How are Google's internet balloons holding up after one year?

It’s been a full year since Google announced Project Loon, its plan to bring Internet service to the world with an army of high-flying balloons. In that time the project, which grew out of the company’s Google X facility, has certainly hit a few speed bumps, but moving into its second year Google is confident Project Loon could soon become a leading Internet supplier in some parts of the world. In its first year of experimentation Google’s balloons have improved drastically. They now offer ten times the bandwidth, steer ten times as well and stay up for ten times longer than they did when first announced. The company tells Wired that at this point it’s more than 50 percent likely Project Loon will become a reality. The speeds aren’t anything to laugh at, either. The balloons are able to send connections with throughput hovering around 22MBps to the ground, and 5MBps to mobile devices, Wired said, though those speeds will likely slow drastically as more users and devices share the network.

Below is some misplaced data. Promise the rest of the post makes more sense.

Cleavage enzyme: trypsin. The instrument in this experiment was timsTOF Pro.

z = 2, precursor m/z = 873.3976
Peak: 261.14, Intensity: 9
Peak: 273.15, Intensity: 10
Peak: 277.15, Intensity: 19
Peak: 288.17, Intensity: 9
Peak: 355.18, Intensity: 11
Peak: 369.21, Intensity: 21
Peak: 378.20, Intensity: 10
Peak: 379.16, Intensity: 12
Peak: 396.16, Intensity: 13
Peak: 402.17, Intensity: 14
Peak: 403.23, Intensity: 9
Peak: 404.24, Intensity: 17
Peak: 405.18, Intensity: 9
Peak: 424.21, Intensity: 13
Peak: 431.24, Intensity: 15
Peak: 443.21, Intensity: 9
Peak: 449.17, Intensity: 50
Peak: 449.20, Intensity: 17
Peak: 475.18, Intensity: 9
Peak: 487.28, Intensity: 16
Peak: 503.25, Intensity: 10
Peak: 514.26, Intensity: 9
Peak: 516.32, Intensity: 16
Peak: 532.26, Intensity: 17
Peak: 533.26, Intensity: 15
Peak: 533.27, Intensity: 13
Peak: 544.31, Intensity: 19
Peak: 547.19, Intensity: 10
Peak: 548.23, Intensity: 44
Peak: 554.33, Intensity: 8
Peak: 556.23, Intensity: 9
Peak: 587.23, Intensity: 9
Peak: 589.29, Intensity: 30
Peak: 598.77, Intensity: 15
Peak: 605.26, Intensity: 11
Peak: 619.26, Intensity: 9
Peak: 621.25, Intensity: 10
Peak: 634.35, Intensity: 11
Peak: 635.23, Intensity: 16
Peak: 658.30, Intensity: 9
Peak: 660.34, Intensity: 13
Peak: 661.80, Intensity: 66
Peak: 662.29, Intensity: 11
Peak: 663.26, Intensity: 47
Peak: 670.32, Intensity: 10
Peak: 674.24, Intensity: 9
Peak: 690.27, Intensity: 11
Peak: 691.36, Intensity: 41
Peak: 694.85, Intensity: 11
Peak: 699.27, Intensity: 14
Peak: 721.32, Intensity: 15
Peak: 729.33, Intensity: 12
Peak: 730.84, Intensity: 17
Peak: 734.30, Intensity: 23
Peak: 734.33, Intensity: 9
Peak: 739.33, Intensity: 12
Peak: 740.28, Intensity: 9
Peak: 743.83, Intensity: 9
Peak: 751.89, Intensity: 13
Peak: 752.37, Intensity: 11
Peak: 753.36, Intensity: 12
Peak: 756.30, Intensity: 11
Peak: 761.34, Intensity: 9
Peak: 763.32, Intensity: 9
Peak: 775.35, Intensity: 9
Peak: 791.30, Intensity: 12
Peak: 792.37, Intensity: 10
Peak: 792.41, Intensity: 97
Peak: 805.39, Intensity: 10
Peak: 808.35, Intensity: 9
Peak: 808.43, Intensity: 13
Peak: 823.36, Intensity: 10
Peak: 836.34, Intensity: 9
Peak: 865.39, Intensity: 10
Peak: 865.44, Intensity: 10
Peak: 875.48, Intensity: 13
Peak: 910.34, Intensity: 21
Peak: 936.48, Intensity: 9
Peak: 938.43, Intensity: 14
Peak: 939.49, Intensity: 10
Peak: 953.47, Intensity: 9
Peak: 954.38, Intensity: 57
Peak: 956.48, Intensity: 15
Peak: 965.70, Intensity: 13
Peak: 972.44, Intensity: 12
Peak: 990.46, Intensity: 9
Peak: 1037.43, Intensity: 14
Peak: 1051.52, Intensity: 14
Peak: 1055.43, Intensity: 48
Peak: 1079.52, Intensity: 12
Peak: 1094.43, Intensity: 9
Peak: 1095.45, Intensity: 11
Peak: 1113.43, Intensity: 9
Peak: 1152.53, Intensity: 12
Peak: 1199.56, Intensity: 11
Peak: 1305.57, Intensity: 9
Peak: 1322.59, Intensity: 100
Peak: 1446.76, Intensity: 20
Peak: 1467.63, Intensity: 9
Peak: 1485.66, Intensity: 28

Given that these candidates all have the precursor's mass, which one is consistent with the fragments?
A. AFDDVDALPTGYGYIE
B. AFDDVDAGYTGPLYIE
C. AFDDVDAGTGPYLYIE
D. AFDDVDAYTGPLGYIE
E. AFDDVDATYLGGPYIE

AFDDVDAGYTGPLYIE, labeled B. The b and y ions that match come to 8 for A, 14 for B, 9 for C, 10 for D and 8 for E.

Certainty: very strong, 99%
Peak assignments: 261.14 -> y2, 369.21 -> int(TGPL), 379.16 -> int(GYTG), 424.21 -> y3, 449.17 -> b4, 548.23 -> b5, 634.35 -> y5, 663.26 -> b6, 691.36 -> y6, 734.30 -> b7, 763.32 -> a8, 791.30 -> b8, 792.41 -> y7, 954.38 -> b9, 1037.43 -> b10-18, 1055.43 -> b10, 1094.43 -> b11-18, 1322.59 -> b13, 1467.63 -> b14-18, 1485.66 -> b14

Earlier this month, Mike Cassidy, a project director at Google’s high-risk research division X, woke before dawn in the Northwest Brazilian state of Piauí. It was already warm and humid. He drove for an hour to a clearing in a rural area and helped his team launch several high-altitude balloons with a payload of Internet connectivity technology—the nub of the project he directs called Loon. Then he jumped into another car to race against the balloons’ flight path, speeding along an unpaved road, dodging chickens and pigs, and finally arriving at Agua Fria, a tiny community on the outskirts of the town Campo Maior. Cassidy pulled up to a rural schoolhouse that had never been able to receive high-quality Internet signals. (Locals sometimes climb trees to try to get a signal for their mobile phones.) The principal, who doubles as the lunchroom cook, ushered him into a classroom filled with middle-school-age kids. Within minutes, one of the balloons he’d launched that morning was overhead, enabling a teacher to get a high-speed connection on his computer. The instructor was able to supplement that day’s lesson about Portugal with Google maps and Wikipedia. Students asked off-the-wall questions—and got answers courtesy of Google. Later when Cassidy spoke to the kids, they shared their goals: One wanted to be an engineer; another, a doctor.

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